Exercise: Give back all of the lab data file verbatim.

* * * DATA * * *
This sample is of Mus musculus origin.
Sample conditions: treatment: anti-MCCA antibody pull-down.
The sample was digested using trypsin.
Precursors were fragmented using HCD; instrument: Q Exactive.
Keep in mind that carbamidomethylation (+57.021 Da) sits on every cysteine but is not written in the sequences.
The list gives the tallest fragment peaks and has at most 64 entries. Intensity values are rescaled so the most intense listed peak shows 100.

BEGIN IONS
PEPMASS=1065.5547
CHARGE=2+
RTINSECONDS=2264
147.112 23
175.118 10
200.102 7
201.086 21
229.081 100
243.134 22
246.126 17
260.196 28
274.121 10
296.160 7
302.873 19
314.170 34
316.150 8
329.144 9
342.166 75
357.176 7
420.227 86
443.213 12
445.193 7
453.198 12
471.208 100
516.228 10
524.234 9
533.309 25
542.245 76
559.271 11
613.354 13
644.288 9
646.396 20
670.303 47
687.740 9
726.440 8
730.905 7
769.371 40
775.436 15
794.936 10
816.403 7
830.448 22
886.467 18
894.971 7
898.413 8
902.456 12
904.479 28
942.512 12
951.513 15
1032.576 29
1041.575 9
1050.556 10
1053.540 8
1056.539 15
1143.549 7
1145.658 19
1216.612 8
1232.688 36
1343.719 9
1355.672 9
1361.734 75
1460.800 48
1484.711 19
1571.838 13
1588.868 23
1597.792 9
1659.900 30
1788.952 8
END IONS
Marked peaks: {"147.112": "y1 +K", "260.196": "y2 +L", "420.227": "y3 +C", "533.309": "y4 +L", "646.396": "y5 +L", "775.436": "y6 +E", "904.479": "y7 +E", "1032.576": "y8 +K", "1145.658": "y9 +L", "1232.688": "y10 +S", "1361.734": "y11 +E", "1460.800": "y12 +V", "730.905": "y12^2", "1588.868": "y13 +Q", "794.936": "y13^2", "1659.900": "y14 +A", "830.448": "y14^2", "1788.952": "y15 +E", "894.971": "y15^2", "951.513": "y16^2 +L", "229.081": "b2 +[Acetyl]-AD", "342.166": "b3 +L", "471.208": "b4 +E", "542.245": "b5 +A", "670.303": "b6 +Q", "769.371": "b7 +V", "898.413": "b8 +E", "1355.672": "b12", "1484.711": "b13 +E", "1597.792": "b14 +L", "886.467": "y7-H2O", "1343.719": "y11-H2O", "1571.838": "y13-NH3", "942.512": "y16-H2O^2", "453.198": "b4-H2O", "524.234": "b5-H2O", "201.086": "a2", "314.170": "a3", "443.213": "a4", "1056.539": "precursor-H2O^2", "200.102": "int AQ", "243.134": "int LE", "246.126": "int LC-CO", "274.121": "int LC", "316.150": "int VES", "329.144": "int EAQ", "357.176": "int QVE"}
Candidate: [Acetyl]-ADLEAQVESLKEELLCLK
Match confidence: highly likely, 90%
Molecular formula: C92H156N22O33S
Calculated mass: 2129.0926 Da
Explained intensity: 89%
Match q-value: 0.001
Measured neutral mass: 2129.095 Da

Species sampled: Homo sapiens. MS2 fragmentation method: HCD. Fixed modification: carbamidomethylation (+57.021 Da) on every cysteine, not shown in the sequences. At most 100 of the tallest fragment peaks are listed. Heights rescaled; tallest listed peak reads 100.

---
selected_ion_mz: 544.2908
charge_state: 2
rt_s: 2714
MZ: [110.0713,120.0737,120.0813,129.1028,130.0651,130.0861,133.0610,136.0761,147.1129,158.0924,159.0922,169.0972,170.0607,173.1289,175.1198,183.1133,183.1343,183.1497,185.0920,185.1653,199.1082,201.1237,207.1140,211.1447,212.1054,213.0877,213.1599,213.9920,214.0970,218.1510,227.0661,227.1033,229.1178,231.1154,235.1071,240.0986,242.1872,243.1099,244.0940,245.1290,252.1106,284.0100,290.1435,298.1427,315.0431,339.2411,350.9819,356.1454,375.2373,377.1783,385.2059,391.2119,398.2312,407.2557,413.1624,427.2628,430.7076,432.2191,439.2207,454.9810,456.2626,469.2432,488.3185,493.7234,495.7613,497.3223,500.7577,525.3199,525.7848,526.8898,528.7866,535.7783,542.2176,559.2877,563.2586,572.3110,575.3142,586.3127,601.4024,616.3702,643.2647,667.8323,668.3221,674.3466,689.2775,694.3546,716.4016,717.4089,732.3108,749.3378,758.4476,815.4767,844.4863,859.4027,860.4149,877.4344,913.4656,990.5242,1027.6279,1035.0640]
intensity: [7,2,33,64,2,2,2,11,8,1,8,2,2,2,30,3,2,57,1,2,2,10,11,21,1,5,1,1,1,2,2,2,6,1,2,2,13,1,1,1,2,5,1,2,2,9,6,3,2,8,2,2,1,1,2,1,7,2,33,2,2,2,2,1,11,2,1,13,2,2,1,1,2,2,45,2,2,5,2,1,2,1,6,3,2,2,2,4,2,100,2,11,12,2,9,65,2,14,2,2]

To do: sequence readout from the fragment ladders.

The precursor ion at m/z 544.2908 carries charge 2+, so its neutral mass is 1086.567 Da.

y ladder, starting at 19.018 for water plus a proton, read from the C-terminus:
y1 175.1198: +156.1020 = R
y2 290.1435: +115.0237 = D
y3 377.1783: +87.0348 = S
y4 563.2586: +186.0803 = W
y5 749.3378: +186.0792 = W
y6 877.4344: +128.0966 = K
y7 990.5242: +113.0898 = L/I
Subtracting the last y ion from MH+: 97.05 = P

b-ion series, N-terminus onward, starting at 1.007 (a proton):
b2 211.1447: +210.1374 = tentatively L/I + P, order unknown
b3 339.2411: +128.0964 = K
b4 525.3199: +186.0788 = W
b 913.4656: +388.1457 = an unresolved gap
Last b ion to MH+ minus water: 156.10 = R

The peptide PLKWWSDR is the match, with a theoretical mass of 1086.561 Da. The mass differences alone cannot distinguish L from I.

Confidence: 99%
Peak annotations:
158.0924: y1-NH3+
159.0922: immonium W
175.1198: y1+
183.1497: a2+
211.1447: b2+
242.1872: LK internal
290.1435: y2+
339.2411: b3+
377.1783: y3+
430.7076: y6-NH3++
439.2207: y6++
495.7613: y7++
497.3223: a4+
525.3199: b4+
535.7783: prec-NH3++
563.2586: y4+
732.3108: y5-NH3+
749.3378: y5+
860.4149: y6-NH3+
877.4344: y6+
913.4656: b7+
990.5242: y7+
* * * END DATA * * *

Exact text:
This sample is of Mus musculus origin.
Sample conditions: treatment: anti-MCCA antibody pull-down.
The sample was digested using trypsin.
Precursors were fragmented using HCD; instrument: Q Exactive.
Keep in mind that carbamidomethylation (+57.021 Da) sits on every cysteine but is not written in the sequences.
The list gives the tallest fragment peaks and has at most 64 entries. Intensity values are rescaled so the most intense listed peak shows 100.

BEGIN IONS
PEPMASS=1065.5547
CHARGE=2+
RTINSECONDS=2264
147.112 23
175.118 10
200.102 7
201.086 21
229.081 100
243.134 22
246.126 17
260.196 28
274.121 10
296.160 7
302.873 19
314.170 34
316.150 8
329.144 9
342.166 75
357.176 7
420.227 86
443.213 12
445.193 7
453.198 12
471.208 100
516.228 10
524.234 9
533.309 25
542.245 76
559.271 11
613.354 13
644.288 9
646.396 20
670.303 47
687.740 9
726.440 8
730.905 7
769.371 40
775.436 15
794.936 10
816.403 7
830.448 22
886.467 18
894.971 7
898.413 8
902.456 12
904.479 28
942.512 12
951.513 15
1032.576 29
1041.575 9
1050.556 10
1053.540 8
1056.539 15
1143.549 7
1145.658 19
1216.612 8
1232.688 36
1343.719 9
1355.672 9
1361.734 75
1460.800 48
1484.711 19
1571.838 13
1588.868 23
1597.792 9
1659.900 30
1788.952 8
END IONS
Marked peaks: {"147.112": "y1 +K", "260.196": "y2 +L", "420.227": "y3 +C", "533.309": "y4 +L", "646.396": "y5 +L", "775.436": "y6 +E", "904.479": "y7 +E", "1032.576": "y8 +K", "1145.658": "y9 +L", "1232.688": "y10 +S", "1361.734": "y11 +E", "1460.800": "y12 +V", "730.905": "y12^2", "1588.868": "y13 +Q", "794.936": "y13^2", "1659.900": "y14 +A", "830.448": "y14^2", "1788.952": "y15 +E", "894.971": "y15^2", "951.513": "y16^2 +L", "229.081": "b2 +[Acetyl]-AD", "342.166": "b3 +L", "471.208": "b4 +E", "542.245": "b5 +A", "670.303": "b6 +Q", "769.371": "b7 +V", "898.413": "b8 +E", "1355.672": "b12", "1484.711": "b13 +E", "1597.792": "b14 +L", "886.467": "y7-H2O", "1343.719": "y11-H2O", "1571.838": "y13-NH3", "942.512": "y16-H2O^2", "453.198": "b4-H2O", "524.234": "b5-H2O", "201.086": "a2", "314.170": "a3", "443.213": "a4", "1056.539": "precursor-H2O^2", "200.102": "int AQ", "243.134": "int LE", "246.126": "int LC-CO", "274.121": "int LC", "316.150": "int VES", "329.144": "int EAQ", "357.176": "int QVE"}
Candidate: [Acetyl]-ADLEAQVESLKEELLCLK
Match confidence: highly likely, 90%
Molecular formula: C92H156N22O33S
Calculated mass: 2129.0926 Da
Explained intensity: 89%
Match q-value: 0.001
Measured neutral mass: 2129.095 Da

Species sampled: Homo sapiens. MS2 fragmentation method: HCD. Fixed modification: carbamidomethylation (+57.021 Da) on every cysteine, not shown in the sequences. At most 100 of the tallest fragment peaks are listed. Heights rescaled; tallest listed peak reads 100.

---
selected_ion_mz: 544.2908
charge_state: 2
rt_s: 2714
MZ: [110.0713,120.0737,120.0813,129.1028,130.0651,130.0861,133.0610,136.0761,147.1129,158.0924,159.0922,169.0972,170.0607,173.1289,175.1198,183.1133,183.1343,183.1497,185.0920,185.1653,199.1082,201.1237,207.1140,211.1447,212.1054,213.0877,213.1599,213.9920,214.0970,218.1510,227.0661,227.1033,229.1178,231.1154,235.1071,240.0986,242.1872,243.1099,244.0940,245.1290,252.1106,284.0100,290.1435,298.1427,315.0431,339.2411,350.9819,356.1454,375.2373,377.1783,385.2059,391.2119,398.2312,407.2557,413.1624,427.2628,430.7076,432.2191,439.2207,454.9810,456.2626,469.2432,488.3185,493.7234,495.7613,497.3223,500.7577,525.3199,525.7848,526.8898,528.7866,535.7783,542.2176,559.2877,563.2586,572.3110,575.3142,586.3127,601.4024,616.3702,643.2647,667.8323,668.3221,674.3466,689.2775,694.3546,716.4016,717.4089,732.3108,749.3378,758.4476,815.4767,844.4863,859.4027,860.4149,877.4344,913.4656,990.5242,1027.6279,1035.0640]
intensity: [7,2,33,64,2,2,2,11,8,1,8,2,2,2,30,3,2,57,1,2,2,10,11,21,1,5,1,1,1,2,2,2,6,1,2,2,13,1,1,1,2,5,1,2,2,9,6,3,2,8,2,2,1,1,2,1,7,2,33,2,2,2,2,1,11,2,1,13,2,2,1,1,2,2,45,2,2,5,2,1,2,1,6,3,2,2,2,4,2,100,2,11,12,2,9,65,2,14,2,2]

To do: sequence readout from the fragment ladders.

The precursor ion at m/z 544.2908 carries charge 2+, so its neutral mass is 1086.567 Da.

y ladder, starting at 19.018 for water plus a proton, read from the C-terminus:
y1 175.1198: +156.1020 = R
y2 290.1435: +115.0237 = D
y3 377.1783: +87.0348 = S
y4 563.2586: +186.0803 = W
y5 749.3378: +186.0792 = W
y6 877.4344: +128.0966 = K
y7 990.5242: +113.0898 = L/I
Subtracting the last y ion from MH+: 97.05 = P

b-ion series, N-terminus onward, starting at 1.007 (a proton):
b2 211.1447: +210.1374 = tentatively L/I + P, order unknown
b3 339.2411: +128.0964 = K
b4 525.3199: +186.0788 = W
b 913.4656: +388.1457 = an unresolved gap
Last b ion to MH+ minus water: 156.10 = R

The peptide PLKWWSDR is the match, with a theoretical mass of 1086.561 Da. The mass differences alone cannot distinguish L from I.

Confidence: 99%
Peak annotations:
158.0924: y1-NH3+
159.0922: immonium W
175.1198: y1+
183.1497: a2+
211.1447: b2+
242.1872: LK internal
290.1435: y2+
339.2411: b3+
377.1783: y3+
430.7076: y6-NH3++
439.2207: y6++
495.7613: y7++
497.3223: a4+
525.3199: b4+
535.7783: prec-NH3++
563.2586: y4+
732.3108: y5-NH3+
749.3378: y5+
860.4149: y6-NH3+
877.4344: y6+
913.4656: b7+
990.5242: y7+